Sonia Gandhi row: What does the Constitution say about the sovereignty of India?
- The BJP has accused the Congress of calling for the secession of Karnataka from India. What is the relationship of states with the Indian Union?
- Campaigning for the May 10 Karnataka Assembly elections, Prime Minister Narendra Modi alleged on Sunday (May 7) that the “royal family” of the Congress was “openly advocating” Karnataka’s secession from the Indian Union.
- On Monday, the BJP moved the Election Commission of India (ECI) against Congress leader Sonia Gandhi, asking for an FIR and “exemplary punitive action” against her. The BJP also demanded that the ECI derecognise the Congress.
What did the Prime Minister say?
- Addressing an election rally in Nanjangud in Mysuru district, the Prime Minister said, “The Congress Shahi Parivar came to Karnataka yesterday (May 6) and said they want to protect the sovereignty of Karnataka… Do you know what this means? … When a country becomes free, it is called a sovereign country. What the Congress is saying is that it considers Karnataka separate from India…”
- “Do you accept this?” the PM asked. “Shouldn’t the Congress be punished for saying such a thing? It means Congress is openly advocating Karnataka’s secession from India. I never thought that the disease of the tukde tukde gang would reach such heights in the Congress.”
Did Sonia Gandhi really say this?
- Sonia, who mostly takes a back seat in the running of the party these days and only rarely addresses election meetings, gave a campaign speech in Hubballi on May 6. She spoke in Hindi at the rally, which was also attended by Rahul Gandhi and Congress president Mallikarjun Kharge.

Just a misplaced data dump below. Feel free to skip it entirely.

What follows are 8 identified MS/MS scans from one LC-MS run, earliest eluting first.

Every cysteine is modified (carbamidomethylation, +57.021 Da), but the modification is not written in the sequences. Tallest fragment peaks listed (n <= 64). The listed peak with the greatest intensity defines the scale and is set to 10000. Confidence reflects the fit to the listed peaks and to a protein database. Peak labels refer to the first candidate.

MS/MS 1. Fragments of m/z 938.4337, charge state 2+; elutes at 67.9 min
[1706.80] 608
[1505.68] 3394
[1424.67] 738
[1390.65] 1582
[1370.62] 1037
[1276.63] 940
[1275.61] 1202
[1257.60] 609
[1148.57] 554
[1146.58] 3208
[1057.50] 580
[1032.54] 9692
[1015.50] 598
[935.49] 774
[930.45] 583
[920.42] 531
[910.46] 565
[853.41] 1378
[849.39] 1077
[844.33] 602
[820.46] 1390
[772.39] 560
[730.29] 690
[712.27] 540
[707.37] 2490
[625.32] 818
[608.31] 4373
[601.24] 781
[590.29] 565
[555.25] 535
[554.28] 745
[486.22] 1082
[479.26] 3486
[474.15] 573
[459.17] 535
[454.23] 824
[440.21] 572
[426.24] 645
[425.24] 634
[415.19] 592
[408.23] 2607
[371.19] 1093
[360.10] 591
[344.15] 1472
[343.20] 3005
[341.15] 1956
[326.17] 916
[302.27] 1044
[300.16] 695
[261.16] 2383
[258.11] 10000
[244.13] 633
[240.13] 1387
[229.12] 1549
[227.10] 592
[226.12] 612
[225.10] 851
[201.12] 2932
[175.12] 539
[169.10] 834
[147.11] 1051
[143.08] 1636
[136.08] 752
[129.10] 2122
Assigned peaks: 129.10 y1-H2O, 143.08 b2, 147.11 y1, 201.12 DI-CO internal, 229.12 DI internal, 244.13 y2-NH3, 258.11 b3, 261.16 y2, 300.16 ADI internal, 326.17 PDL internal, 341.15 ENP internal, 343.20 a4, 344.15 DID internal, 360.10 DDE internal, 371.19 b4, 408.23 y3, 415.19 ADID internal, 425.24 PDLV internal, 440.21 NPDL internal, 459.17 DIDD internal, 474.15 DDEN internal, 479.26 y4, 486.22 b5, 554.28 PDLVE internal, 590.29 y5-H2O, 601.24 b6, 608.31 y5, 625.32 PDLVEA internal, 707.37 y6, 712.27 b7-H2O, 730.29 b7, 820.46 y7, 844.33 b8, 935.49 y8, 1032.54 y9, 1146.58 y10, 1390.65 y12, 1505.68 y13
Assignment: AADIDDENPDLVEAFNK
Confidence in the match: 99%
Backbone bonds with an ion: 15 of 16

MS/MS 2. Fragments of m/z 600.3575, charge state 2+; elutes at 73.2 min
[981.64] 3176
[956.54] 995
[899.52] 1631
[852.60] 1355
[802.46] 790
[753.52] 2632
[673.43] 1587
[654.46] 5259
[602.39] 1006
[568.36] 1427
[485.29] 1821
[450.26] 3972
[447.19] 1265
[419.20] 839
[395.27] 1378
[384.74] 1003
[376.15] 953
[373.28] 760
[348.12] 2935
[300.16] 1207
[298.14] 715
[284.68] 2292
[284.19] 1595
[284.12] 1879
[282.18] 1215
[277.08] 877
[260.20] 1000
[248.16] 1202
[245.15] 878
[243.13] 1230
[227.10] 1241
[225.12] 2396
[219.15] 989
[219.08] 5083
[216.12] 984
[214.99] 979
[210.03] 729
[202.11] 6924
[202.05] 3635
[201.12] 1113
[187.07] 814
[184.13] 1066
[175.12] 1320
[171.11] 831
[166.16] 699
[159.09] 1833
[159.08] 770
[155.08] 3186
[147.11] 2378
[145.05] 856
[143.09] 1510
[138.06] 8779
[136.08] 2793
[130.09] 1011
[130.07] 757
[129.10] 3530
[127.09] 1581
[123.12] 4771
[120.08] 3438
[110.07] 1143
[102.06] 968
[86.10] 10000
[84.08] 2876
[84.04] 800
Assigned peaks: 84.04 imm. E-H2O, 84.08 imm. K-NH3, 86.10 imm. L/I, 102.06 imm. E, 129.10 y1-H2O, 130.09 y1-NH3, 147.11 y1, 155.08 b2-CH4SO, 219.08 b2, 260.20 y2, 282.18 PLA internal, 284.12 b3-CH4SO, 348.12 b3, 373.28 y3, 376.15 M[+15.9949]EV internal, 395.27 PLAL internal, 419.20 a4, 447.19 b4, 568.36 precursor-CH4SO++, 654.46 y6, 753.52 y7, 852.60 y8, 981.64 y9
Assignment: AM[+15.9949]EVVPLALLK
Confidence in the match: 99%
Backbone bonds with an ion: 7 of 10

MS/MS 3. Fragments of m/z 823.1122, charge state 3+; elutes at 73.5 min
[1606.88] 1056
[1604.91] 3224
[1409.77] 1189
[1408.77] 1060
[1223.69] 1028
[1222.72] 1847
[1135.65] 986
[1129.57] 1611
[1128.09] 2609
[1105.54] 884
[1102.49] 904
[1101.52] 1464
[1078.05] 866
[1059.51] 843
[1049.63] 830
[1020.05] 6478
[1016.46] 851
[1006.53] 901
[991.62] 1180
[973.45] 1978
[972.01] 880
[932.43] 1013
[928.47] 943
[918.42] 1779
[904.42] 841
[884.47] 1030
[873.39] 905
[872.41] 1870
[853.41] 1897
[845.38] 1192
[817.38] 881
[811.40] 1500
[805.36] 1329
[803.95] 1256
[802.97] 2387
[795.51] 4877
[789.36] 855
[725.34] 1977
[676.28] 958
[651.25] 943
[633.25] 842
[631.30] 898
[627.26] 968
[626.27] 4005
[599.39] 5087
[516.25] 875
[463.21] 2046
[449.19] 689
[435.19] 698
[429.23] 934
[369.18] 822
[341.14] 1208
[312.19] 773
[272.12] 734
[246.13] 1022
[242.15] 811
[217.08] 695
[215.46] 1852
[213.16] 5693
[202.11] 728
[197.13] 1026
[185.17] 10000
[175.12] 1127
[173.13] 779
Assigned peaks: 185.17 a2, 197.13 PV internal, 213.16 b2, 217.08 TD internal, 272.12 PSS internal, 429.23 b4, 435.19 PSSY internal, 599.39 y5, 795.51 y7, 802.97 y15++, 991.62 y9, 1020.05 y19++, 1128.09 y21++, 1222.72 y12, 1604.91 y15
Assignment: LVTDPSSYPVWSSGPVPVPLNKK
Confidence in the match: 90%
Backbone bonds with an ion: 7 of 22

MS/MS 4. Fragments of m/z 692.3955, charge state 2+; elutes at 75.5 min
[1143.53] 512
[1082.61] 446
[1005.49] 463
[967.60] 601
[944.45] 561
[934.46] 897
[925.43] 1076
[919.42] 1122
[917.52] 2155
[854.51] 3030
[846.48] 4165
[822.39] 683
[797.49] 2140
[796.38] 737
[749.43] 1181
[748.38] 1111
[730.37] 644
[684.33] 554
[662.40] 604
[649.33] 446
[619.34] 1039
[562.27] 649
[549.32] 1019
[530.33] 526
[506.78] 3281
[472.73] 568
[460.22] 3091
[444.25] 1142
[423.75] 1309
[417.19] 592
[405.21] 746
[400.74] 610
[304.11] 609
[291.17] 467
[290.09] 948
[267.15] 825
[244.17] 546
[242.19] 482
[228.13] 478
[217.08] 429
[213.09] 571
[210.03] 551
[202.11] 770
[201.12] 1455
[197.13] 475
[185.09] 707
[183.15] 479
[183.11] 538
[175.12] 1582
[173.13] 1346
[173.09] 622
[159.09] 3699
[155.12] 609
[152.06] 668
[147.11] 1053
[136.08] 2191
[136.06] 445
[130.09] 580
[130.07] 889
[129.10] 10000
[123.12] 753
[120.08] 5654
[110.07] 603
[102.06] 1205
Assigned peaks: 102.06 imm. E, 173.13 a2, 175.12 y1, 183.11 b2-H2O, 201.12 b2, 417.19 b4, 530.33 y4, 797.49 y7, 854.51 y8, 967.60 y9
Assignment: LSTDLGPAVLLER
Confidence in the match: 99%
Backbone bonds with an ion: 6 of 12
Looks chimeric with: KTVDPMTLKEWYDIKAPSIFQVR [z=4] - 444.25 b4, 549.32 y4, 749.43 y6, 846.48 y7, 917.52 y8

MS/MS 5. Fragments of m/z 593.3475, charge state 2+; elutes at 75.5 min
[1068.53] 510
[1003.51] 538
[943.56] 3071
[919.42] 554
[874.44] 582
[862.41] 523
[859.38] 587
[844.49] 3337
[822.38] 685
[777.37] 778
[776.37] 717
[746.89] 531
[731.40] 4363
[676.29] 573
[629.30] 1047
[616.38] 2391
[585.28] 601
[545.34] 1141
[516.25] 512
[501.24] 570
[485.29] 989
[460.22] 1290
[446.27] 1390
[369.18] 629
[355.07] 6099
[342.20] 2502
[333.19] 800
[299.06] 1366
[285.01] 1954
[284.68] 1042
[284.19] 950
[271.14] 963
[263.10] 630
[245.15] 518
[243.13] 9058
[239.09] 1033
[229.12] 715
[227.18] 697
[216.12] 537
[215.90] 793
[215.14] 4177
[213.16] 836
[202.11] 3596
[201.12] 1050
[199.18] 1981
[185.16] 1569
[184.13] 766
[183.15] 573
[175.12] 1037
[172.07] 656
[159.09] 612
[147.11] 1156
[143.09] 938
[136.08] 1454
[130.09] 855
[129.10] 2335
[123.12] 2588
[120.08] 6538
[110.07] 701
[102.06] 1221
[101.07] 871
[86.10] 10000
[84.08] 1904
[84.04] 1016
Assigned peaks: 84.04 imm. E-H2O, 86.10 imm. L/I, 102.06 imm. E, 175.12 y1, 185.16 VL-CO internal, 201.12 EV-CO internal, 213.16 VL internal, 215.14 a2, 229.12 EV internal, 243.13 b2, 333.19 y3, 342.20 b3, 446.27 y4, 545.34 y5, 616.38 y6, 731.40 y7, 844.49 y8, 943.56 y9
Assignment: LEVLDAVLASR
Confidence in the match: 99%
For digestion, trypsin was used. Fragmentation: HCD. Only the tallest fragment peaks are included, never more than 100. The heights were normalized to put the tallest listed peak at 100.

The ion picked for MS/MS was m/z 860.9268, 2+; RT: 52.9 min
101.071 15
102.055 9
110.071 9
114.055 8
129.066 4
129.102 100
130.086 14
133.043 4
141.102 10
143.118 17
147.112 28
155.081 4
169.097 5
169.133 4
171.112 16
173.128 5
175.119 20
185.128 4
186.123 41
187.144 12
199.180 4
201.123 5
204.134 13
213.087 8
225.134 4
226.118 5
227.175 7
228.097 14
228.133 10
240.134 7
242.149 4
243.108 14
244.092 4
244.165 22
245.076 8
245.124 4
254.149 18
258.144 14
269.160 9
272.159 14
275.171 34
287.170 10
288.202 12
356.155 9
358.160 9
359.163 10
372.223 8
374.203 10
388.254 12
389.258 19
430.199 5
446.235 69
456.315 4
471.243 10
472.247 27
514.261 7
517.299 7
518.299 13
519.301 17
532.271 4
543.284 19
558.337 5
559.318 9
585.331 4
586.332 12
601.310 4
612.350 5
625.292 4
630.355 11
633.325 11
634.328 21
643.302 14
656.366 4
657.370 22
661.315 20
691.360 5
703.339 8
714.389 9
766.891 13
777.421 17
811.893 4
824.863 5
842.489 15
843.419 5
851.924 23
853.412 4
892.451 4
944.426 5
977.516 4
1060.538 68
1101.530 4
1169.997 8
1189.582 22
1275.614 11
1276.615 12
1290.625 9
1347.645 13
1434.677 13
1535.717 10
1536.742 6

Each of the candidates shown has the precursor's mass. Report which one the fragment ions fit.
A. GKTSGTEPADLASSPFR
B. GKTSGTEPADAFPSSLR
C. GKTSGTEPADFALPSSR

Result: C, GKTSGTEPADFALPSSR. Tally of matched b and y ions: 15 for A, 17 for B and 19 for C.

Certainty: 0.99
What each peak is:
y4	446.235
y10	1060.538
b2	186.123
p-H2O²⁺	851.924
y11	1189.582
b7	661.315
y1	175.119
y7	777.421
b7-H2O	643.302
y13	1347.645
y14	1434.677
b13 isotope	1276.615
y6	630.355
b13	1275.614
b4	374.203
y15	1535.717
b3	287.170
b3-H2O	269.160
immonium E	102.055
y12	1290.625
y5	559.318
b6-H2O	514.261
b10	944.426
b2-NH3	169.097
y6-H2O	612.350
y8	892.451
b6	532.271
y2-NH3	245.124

- She criticised the BJP government, and told the rally: “I would like to tell them on your behalf, ‘Don’t think the people of Karnataka are this powerless and weak’. People of Karnataka are not dependent on anyone’s blessings, but trust their hard work and resolve. People of Karnataka are not cowards or greedy that you can mislead them.”
- She did not mention the word “sovereignty” in her speech.
So what is the BJP’s argument, then?
- Even though Sonia’s speech did not include the word ‘sovereignty’, a tweet posted by the Congress’s official handle on May 6 evening, said: “CPP Chairperson Smt. Sonia Gandhiji sends a strong message to 6.5 crore Kannadigas: “The Congress will not allow anyone to pose a threat to Karnataka’s reputation, sovereignty or integrity.””
- On Monday, the BJP said, “Karnataka is a very important member state in the Union of India and any call to protect the sovereignty of a member state of the Union of India amounts to a call for secession and is fraught with perilous and pernicious consequences.”
- It also submitted to the ECI a copy of the Congress tweet quoting Sonia, PTI reported.
- The complaint, according to the PTI report, said: “When a country becomes independent, that country is called a sovereign country. India is a sovereign country and the state of Karnataka is a proud part in it. Till today no one raised any question about the integrity of Kannadigas with the sovereignty of the nation… The meaning of what Congress is saying is that the Congress believes that Karnataka is separate from India. This statement is divisive in nature. It is aimed at dividing the citizens and creating a rift between people of different states.”